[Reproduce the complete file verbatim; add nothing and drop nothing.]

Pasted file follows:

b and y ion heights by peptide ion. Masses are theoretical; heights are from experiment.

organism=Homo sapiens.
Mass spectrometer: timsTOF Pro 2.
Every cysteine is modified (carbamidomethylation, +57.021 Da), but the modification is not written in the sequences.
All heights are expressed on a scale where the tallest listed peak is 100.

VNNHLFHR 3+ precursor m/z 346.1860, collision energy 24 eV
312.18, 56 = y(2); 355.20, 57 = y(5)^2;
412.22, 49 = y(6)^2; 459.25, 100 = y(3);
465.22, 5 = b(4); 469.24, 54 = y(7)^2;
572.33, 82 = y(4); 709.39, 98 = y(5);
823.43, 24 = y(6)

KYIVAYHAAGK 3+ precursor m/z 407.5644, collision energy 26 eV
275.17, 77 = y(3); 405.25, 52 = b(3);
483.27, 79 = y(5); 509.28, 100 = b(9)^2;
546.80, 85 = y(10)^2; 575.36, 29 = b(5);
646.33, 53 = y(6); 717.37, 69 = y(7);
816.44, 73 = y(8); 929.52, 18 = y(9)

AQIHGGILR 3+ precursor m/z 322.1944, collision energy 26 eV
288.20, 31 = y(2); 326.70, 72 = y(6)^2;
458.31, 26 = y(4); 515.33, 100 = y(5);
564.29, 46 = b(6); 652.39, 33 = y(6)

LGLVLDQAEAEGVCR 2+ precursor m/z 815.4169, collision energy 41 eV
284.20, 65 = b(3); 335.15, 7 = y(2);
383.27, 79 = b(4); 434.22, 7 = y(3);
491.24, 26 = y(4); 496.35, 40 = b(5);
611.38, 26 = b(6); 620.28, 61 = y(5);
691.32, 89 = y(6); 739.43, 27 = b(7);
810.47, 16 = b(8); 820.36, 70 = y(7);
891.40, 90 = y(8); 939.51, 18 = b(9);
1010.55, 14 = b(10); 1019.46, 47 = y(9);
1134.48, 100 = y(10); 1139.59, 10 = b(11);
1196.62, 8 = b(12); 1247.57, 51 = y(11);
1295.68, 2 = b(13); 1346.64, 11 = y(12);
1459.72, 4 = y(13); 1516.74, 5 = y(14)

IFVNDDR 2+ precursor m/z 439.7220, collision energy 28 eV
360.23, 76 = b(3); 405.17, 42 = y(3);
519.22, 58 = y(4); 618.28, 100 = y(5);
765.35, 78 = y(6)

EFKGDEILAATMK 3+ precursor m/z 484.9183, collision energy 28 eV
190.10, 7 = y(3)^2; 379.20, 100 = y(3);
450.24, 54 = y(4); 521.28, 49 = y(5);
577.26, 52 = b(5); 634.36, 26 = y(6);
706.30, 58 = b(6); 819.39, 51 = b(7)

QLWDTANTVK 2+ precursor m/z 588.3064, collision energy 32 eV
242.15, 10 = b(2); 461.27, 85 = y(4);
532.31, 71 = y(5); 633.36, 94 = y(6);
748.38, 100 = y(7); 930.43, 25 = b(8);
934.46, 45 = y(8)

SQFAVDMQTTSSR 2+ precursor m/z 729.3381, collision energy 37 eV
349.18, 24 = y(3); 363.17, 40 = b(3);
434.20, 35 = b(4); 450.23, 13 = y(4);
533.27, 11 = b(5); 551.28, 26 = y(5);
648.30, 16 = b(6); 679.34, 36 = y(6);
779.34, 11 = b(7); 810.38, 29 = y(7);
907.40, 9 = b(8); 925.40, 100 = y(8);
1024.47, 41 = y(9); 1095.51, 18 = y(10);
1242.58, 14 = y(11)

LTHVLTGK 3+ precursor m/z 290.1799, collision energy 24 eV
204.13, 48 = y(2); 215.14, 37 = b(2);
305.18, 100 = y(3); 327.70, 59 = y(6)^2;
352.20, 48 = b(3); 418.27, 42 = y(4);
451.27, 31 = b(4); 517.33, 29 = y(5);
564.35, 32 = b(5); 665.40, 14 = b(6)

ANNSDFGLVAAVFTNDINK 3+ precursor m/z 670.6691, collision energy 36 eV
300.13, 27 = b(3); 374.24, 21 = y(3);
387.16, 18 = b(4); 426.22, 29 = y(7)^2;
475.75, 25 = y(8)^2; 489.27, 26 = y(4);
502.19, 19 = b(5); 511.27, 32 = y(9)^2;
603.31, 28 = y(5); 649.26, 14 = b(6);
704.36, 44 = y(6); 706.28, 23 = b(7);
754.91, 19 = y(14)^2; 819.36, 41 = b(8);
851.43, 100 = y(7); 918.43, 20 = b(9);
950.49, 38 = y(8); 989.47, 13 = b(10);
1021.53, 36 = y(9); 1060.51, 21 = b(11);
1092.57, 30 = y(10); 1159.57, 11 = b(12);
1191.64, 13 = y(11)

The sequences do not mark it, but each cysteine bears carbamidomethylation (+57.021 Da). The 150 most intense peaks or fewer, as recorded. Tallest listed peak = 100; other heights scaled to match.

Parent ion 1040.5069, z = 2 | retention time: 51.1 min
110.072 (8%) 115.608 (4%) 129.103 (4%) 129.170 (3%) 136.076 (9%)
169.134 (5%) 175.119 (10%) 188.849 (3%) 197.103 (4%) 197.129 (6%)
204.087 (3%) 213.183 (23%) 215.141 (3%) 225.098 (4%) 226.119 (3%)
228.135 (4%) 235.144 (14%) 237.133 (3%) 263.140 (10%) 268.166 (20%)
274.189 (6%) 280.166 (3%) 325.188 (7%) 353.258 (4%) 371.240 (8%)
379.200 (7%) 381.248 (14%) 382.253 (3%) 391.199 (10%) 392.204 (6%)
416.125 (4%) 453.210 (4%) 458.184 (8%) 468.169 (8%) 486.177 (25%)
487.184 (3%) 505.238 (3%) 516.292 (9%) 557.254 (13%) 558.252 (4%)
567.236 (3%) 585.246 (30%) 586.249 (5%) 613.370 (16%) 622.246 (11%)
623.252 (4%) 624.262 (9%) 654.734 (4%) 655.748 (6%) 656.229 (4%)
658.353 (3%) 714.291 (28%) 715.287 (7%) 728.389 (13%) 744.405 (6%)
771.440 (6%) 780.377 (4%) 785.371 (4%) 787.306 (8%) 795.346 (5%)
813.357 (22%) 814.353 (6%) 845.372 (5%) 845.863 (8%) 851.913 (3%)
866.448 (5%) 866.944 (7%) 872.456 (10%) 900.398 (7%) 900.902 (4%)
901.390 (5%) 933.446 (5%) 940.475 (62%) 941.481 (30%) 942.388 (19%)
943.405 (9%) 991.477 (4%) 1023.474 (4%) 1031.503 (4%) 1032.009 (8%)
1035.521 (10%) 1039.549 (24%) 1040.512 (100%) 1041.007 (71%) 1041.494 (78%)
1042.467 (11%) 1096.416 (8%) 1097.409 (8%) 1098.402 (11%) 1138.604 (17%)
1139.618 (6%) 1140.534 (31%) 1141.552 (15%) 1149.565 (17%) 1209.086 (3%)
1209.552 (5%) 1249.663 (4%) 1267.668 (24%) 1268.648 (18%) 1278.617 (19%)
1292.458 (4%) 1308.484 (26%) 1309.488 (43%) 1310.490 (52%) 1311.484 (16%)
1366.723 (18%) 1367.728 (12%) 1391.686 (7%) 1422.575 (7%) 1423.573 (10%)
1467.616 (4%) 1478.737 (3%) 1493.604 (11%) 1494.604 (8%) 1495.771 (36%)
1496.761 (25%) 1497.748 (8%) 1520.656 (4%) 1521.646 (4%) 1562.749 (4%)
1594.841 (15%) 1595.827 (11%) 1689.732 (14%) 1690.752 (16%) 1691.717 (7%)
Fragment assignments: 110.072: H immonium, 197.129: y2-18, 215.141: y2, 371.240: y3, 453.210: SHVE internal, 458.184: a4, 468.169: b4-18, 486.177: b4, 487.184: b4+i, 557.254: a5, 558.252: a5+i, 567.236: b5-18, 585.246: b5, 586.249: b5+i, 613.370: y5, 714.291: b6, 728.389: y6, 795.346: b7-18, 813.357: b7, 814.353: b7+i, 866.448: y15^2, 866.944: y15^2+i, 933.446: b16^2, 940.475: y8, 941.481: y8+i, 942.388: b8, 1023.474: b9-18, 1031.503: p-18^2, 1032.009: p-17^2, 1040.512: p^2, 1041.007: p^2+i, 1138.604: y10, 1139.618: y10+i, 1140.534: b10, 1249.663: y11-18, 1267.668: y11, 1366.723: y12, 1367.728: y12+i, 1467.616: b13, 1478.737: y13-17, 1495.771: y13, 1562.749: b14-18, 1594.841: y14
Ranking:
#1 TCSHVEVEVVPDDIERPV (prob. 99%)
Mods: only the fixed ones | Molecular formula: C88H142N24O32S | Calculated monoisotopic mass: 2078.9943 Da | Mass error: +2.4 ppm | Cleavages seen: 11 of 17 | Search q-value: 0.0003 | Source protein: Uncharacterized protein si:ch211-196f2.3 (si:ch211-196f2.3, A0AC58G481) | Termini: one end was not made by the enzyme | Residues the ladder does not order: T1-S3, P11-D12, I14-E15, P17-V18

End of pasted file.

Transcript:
b and y ion heights by peptide ion. Masses are theoretical; heights are from experiment.

organism=Homo sapiens.
Mass spectrometer: timsTOF Pro 2.
Every cysteine is modified (carbamidomethylation, +57.021 Da), but the modification is not written in the sequences.
All heights are expressed on a scale where the tallest listed peak is 100.

VNNHLFHR 3+ precursor m/z 346.1860, collision energy 24 eV
312.18, 56 = y(2); 355.20, 57 = y(5)^2;
412.22, 49 = y(6)^2; 459.25, 100 = y(3);
465.22, 5 = b(4); 469.24, 54 = y(7)^2;
572.33, 82 = y(4); 709.39, 98 = y(5);
823.43, 24 = y(6)

KYIVAYHAAGK 3+ precursor m/z 407.5644, collision energy 26 eV
275.17, 77 = y(3); 405.25, 52 = b(3);
483.27, 79 = y(5); 509.28, 100 = b(9)^2;
546.80, 85 = y(10)^2; 575.36, 29 = b(5);
646.33, 53 = y(6); 717.37, 69 = y(7);
816.44, 73 = y(8); 929.52, 18 = y(9)

AQIHGGILR 3+ precursor m/z 322.1944, collision energy 26 eV
288.20, 31 = y(2); 326.70, 72 = y(6)^2;
458.31, 26 = y(4); 515.33, 100 = y(5);
564.29, 46 = b(6); 652.39, 33 = y(6)

LGLVLDQAEAEGVCR 2+ precursor m/z 815.4169, collision energy 41 eV
284.20, 65 = b(3); 335.15, 7 = y(2);
383.27, 79 = b(4); 434.22, 7 = y(3);
491.24, 26 = y(4); 496.35, 40 = b(5);
611.38, 26 = b(6); 620.28, 61 = y(5);
691.32, 89 = y(6); 739.43, 27 = b(7);
810.47, 16 = b(8); 820.36, 70 = y(7);
891.40, 90 = y(8); 939.51, 18 = b(9);
1010.55, 14 = b(10); 1019.46, 47 = y(9);
1134.48, 100 = y(10); 1139.59, 10 = b(11);
1196.62, 8 = b(12); 1247.57, 51 = y(11);
1295.68, 2 = b(13); 1346.64, 11 = y(12);
1459.72, 4 = y(13); 1516.74, 5 = y(14)

IFVNDDR 2+ precursor m/z 439.7220, collision energy 28 eV
360.23, 76 = b(3); 405.17, 42 = y(3);
519.22, 58 = y(4); 618.28, 100 = y(5);
765.35, 78 = y(6)

EFKGDEILAATMK 3+ precursor m/z 484.9183, collision energy 28 eV
190.10, 7 = y(3)^2; 379.20, 100 = y(3);
450.24, 54 = y(4); 521.28, 49 = y(5);
577.26, 52 = b(5); 634.36, 26 = y(6);
706.30, 58 = b(6); 819.39, 51 = b(7)

QLWDTANTVK 2+ precursor m/z 588.3064, collision energy 32 eV
242.15, 10 = b(2); 461.27, 85 = y(4);
532.31, 71 = y(5); 633.36, 94 = y(6);
748.38, 100 = y(7); 930.43, 25 = b(8);
934.46, 45 = y(8)

SQFAVDMQTTSSR 2+ precursor m/z 729.3381, collision energy 37 eV
349.18, 24 = y(3); 363.17, 40 = b(3);
434.20, 35 = b(4); 450.23, 13 = y(4);
533.27, 11 = b(5); 551.28, 26 = y(5);
648.30, 16 = b(6); 679.34, 36 = y(6);
779.34, 11 = b(7); 810.38, 29 = y(7);
907.40, 9 = b(8); 925.40, 100 = y(8);
1024.47, 41 = y(9); 1095.51, 18 = y(10);
1242.58, 14 = y(11)

LTHVLTGK 3+ precursor m/z 290.1799, collision energy 24 eV
204.13, 48 = y(2); 215.14, 37 = b(2);
305.18, 100 = y(3); 327.70, 59 = y(6)^2;
352.20, 48 = b(3); 418.27, 42 = y(4);
451.27, 31 = b(4); 517.33, 29 = y(5);
564.35, 32 = b(5); 665.40, 14 = b(6)

ANNSDFGLVAAVFTNDINK 3+ precursor m/z 670.6691, collision energy 36 eV
300.13, 27 = b(3); 374.24, 21 = y(3);
387.16, 18 = b(4); 426.22, 29 = y(7)^2;
475.75, 25 = y(8)^2; 489.27, 26 = y(4);
502.19, 19 = b(5); 511.27, 32 = y(9)^2;
603.31, 28 = y(5); 649.26, 14 = b(6);
704.36, 44 = y(6); 706.28, 23 = b(7);
754.91, 19 = y(14)^2; 819.36, 41 = b(8);
851.43, 100 = y(7); 918.43, 20 = b(9);
950.49, 38 = y(8); 989.47, 13 = b(10);
1021.53, 36 = y(9); 1060.51, 21 = b(11);
1092.57, 30 = y(10); 1159.57, 11 = b(12);
1191.64, 13 = y(11)

The sequences do not mark it, but each cysteine bears carbamidomethylation (+57.021 Da). The 150 most intense peaks or fewer, as recorded. Tallest listed peak = 100; other heights scaled to match.

Parent ion 1040.5069, z = 2 | retention time: 51.1 min
110.072 (8%) 115.608 (4%) 129.103 (4%) 129.170 (3%) 136.076 (9%)
169.134 (5%) 175.119 (10%) 188.849 (3%) 197.103 (4%) 197.129 (6%)
204.087 (3%) 213.183 (23%) 215.141 (3%) 225.098 (4%) 226.119 (3%)
228.135 (4%) 235.144 (14%) 237.133 (3%) 263.140 (10%) 268.166 (20%)
274.189 (6%) 280.166 (3%) 325.188 (7%) 353.258 (4%) 371.240 (8%)
379.200 (7%) 381.248 (14%) 382.253 (3%) 391.199 (10%) 392.204 (6%)
416.125 (4%) 453.210 (4%) 458.184 (8%) 468.169 (8%) 486.177 (25%)
487.184 (3%) 505.238 (3%) 516.292 (9%) 557.254 (13%) 558.252 (4%)
567.236 (3%) 585.246 (30%) 586.249 (5%) 613.370 (16%) 622.246 (11%)
623.252 (4%) 624.262 (9%) 654.734 (4%) 655.748 (6%) 656.229 (4%)
658.353 (3%) 714.291 (28%) 715.287 (7%) 728.389 (13%) 744.405 (6%)
771.440 (6%) 780.377 (4%) 785.371 (4%) 787.306 (8%) 795.346 (5%)
813.357 (22%) 814.353 (6%) 845.372 (5%) 845.863 (8%) 851.913 (3%)
866.448 (5%) 866.944 (7%) 872.456 (10%) 900.398 (7%) 900.902 (4%)
901.390 (5%) 933.446 (5%) 940.475 (62%) 941.481 (30%) 942.388 (19%)
943.405 (9%) 991.477 (4%) 1023.474 (4%) 1031.503 (4%) 1032.009 (8%)
1035.521 (10%) 1039.549 (24%) 1040.512 (100%) 1041.007 (71%) 1041.494 (78%)
1042.467 (11%) 1096.416 (8%) 1097.409 (8%) 1098.402 (11%) 1138.604 (17%)
1139.618 (6%) 1140.534 (31%) 1141.552 (15%) 1149.565 (17%) 1209.086 (3%)
1209.552 (5%) 1249.663 (4%) 1267.668 (24%) 1268.648 (18%) 1278.617 (19%)
1292.458 (4%) 1308.484 (26%) 1309.488 (43%) 1310.490 (52%) 1311.484 (16%)
1366.723 (18%) 1367.728 (12%) 1391.686 (7%) 1422.575 (7%) 1423.573 (10%)
1467.616 (4%) 1478.737 (3%) 1493.604 (11%) 1494.604 (8%) 1495.771 (36%)
1496.761 (25%) 1497.748 (8%) 1520.656 (4%) 1521.646 (4%) 1562.749 (4%)
1594.841 (15%) 1595.827 (11%) 1689.732 (14%) 1690.752 (16%) 1691.717 (7%)
Fragment assignments: 110.072: H immonium, 197.129: y2-18, 215.141: y2, 371.240: y3, 453.210: SHVE internal, 458.184: a4, 468.169: b4-18, 486.177: b4, 487.184: b4+i, 557.254: a5, 558.252: a5+i, 567.236: b5-18, 585.246: b5, 586.249: b5+i, 613.370: y5, 714.291: b6, 728.389: y6, 795.346: b7-18, 813.357: b7, 814.353: b7+i, 866.448: y15^2, 866.944: y15^2+i, 933.446: b16^2, 940.475: y8, 941.481: y8+i, 942.388: b8, 1023.474: b9-18, 1031.503: p-18^2, 1032.009: p-17^2, 1040.512: p^2, 1041.007: p^2+i, 1138.604: y10, 1139.618: y10+i, 1140.534: b10, 1249.663: y11-18, 1267.668: y11, 1366.723: y12, 1367.728: y12+i, 1467.616: b13, 1478.737: y13-17, 1495.771: y13, 1562.749: b14-18, 1594.841: y14
Ranking:
#1 TCSHVEVEVVPDDIERPV (prob. 99%)
Mods: only the fixed ones | Molecular formula: C88H142N24O32S | Calculated monoisotopic mass: 2078.9943 Da | Mass error: +2.4 ppm | Cleavages seen: 11 of 17 | Search q-value: 0.0003 | Source protein: Uncharacterized protein si:ch211-196f2.3 (si:ch211-196f2.3, A0AC58G481) | Termini: one end was not made by the enzyme | Residues the ladder does not order: T1-S3, P11-D12, I14-E15, P17-V18